Now I realize these relationships don't necessarily correlate to the special relationship that is marriage. "Dating" someone by definition, allows for seeing other people, whereas marriage by definition, does not - boyfriend, girlfriend being the middle ground. However, these lessons we learn from dating and having significant others are the groundwork lessons we will later apply to marriage. As much as I distrust the cheating, lying, bastard boyfriend, I don't find the overly possessive, pity-struck, pussy boyfriend much better. See A Place in the Sun and tell me who's more of an asshole - Montgomery Clift or Shelley Winters.

Saturday, February 07, 2004

Shot my second weekend of my film, "The Math Tutor" today. I planned on 30 shots, which my producer repeated to one of my classmates. His response: "Thirty?!?" Anyway, needless to say, we got 18 done and I was happy with the shoot overall. We have to go back to Whittier next weekend to shoot at my dad's cousin's house - who has been nice enough to let us completely take over and use her house as a set. My partner and I are becoming known as the "one-shot wonders" for our minimal use of film and going with the first take. I dunno, it seems to work for me - being a cheap bastard, that is.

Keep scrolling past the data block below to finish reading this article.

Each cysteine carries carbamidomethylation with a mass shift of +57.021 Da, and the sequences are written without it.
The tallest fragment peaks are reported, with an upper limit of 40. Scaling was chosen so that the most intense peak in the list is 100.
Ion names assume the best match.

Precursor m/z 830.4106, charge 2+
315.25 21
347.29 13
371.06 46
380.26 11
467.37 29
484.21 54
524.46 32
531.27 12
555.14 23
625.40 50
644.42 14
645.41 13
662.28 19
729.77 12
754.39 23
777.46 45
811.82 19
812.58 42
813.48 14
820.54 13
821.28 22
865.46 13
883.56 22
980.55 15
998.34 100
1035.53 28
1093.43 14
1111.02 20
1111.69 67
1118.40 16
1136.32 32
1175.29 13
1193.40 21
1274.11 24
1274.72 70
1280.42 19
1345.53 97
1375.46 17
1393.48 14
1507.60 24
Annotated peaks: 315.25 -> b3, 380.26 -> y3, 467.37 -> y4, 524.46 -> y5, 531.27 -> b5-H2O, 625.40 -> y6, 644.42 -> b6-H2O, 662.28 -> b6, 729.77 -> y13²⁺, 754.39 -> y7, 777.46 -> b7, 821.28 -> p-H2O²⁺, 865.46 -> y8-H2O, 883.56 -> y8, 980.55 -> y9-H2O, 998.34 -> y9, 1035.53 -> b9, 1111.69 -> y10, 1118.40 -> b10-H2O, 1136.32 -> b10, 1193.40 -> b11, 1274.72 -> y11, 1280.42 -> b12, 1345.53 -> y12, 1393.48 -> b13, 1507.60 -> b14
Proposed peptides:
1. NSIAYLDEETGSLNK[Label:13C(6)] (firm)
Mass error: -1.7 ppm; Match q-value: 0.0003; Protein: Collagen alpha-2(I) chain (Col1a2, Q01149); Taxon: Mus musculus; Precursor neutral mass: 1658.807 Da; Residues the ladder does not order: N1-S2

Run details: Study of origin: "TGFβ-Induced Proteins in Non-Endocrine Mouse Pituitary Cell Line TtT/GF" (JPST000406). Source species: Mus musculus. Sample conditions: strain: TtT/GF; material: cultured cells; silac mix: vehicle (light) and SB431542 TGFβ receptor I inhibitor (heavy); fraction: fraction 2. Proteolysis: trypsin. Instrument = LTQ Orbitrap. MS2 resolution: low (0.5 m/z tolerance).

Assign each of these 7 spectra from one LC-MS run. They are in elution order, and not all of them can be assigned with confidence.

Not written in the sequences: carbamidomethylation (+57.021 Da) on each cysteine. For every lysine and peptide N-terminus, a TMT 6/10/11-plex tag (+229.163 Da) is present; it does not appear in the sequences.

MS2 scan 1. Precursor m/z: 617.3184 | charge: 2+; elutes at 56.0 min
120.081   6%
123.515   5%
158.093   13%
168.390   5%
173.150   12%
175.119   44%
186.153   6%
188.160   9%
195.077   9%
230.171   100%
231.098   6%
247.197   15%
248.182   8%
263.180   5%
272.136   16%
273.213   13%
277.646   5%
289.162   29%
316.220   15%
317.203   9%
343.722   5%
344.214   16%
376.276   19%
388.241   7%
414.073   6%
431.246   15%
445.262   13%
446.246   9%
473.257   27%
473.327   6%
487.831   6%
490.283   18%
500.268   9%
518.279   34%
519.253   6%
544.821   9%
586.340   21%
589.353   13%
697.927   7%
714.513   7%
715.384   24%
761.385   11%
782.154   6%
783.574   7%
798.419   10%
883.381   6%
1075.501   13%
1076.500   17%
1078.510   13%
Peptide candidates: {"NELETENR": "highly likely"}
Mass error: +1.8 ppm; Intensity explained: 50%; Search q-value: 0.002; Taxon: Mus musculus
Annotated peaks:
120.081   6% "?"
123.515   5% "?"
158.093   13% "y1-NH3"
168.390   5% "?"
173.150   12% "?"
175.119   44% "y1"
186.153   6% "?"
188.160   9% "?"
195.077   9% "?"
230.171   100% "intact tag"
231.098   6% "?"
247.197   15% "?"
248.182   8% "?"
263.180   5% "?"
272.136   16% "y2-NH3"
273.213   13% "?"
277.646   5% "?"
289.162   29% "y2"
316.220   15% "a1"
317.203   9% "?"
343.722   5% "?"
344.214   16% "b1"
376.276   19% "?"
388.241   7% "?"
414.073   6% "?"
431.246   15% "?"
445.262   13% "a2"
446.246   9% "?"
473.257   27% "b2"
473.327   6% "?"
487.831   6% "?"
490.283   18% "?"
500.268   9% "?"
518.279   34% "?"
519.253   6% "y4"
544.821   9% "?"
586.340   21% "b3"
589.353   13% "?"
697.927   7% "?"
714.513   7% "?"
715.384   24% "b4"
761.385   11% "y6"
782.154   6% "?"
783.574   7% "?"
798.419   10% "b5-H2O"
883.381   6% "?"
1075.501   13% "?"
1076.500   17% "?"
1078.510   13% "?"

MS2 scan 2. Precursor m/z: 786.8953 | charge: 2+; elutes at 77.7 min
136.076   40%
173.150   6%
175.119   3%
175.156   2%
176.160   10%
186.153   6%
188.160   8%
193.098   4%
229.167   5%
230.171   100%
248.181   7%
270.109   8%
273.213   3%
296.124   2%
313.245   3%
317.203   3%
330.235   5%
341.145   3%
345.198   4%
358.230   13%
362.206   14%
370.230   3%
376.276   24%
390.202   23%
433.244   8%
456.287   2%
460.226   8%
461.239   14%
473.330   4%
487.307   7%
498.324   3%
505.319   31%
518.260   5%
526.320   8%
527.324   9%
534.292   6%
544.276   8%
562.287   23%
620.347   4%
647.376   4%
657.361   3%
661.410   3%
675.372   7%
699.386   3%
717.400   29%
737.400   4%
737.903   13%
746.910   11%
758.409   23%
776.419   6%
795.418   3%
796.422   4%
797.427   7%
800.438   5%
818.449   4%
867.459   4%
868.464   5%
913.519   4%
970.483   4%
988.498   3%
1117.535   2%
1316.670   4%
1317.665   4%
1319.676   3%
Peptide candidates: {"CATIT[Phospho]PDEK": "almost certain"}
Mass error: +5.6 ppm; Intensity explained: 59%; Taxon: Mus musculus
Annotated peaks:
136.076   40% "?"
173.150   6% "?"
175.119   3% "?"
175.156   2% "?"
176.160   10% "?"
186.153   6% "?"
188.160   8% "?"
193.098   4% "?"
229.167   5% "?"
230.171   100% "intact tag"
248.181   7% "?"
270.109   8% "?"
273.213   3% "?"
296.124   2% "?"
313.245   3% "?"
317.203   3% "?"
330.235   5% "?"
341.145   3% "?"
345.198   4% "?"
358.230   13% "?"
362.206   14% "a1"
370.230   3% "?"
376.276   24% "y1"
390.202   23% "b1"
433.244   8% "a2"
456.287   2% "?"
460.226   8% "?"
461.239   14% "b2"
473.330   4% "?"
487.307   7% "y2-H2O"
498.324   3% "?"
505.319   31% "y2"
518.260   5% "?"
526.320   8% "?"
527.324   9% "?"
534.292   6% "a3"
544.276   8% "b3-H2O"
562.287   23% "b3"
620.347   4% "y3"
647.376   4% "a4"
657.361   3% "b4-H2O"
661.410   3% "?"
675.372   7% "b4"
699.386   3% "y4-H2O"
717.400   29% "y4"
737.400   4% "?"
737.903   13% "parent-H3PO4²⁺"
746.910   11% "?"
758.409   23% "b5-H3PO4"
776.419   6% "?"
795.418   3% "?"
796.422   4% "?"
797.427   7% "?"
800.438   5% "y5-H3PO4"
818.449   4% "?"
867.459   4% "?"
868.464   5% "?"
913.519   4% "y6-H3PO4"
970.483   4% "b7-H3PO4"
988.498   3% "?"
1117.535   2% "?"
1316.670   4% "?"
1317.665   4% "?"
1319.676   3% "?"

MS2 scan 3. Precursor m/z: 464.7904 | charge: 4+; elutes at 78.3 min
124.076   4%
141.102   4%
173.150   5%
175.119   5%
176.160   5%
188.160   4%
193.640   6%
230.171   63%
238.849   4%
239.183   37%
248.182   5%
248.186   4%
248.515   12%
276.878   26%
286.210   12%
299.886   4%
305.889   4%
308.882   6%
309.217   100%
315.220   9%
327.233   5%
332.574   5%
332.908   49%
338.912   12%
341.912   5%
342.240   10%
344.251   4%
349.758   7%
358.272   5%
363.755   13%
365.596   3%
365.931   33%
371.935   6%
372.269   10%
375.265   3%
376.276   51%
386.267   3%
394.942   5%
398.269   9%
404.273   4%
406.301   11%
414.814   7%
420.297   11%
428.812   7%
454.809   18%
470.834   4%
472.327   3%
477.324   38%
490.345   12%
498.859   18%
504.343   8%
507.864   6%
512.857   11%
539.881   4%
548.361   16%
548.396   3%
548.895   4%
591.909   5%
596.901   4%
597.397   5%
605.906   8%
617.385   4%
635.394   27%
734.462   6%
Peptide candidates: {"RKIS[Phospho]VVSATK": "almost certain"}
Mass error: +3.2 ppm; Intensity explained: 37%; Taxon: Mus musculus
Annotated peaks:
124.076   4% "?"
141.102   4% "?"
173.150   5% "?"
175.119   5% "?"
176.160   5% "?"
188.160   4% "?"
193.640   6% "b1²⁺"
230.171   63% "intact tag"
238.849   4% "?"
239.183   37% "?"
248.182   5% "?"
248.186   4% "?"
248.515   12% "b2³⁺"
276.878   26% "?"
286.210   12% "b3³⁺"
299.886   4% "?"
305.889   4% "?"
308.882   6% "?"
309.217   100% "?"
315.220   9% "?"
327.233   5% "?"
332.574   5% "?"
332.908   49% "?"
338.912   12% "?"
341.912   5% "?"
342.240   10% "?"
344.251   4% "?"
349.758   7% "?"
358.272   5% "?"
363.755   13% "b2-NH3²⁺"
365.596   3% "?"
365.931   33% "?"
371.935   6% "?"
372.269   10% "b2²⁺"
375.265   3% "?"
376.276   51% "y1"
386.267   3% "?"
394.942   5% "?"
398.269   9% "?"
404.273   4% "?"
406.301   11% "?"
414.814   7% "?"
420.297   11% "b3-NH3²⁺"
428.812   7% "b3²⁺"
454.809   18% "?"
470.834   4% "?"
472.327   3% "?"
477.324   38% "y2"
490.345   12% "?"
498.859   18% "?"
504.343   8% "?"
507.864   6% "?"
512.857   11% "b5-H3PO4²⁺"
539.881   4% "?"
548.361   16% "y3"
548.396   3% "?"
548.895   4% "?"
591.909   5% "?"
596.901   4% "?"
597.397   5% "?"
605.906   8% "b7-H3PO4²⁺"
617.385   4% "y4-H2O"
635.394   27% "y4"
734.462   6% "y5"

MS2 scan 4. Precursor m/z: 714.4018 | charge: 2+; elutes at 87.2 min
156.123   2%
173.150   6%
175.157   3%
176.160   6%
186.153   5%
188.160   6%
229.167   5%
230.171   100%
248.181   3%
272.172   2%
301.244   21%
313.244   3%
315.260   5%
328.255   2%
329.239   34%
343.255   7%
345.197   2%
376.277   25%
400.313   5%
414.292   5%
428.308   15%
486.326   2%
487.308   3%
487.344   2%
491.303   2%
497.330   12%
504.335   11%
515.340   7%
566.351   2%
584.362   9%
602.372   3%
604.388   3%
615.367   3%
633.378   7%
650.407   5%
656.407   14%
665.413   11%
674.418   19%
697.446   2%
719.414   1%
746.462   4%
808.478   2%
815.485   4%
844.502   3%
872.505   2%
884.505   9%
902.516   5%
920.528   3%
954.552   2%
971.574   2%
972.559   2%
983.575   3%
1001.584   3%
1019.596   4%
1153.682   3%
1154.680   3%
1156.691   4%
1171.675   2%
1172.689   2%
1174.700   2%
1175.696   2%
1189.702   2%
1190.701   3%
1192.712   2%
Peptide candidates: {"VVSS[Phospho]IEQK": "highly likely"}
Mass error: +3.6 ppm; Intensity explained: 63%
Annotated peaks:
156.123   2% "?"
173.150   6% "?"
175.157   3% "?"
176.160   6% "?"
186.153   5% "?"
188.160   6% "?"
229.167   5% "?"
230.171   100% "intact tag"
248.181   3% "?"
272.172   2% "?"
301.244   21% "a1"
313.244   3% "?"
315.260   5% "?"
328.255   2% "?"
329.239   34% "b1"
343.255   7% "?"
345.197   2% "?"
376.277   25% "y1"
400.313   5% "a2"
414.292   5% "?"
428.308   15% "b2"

Friday, February 06, 2004

So I made a point of watching Bill Mahar tonight since I read Andrew Sullivan was going to be on. I wanted to see this blogger rock star in person (the only I guy I'd be more interested in seeing is Glenn Reynolds). I expected a young, small guy, real quick, snappy, cogent and not obviously homosexual dude. Don't ask me why, it's just what I expected, from his writing.

Instead, I was suprized to see a middle aged, rather stocky, bearded man, clearly possessing the homosexual gene (ie not a phoney homo -- you meet a lot of these in California - guys who really aren't gay, they just rock the gay lifestyle for whatever reason, can't get girls, like to party, need some love, etc, etc.) He had the full on homo lisp, which affects how his argument sounds vs. how he writes. Also picked up on a Britishness (unrelated to the homo lisp...okay, bad joke) in his voice, checked and confirmed that he is, in fact, British.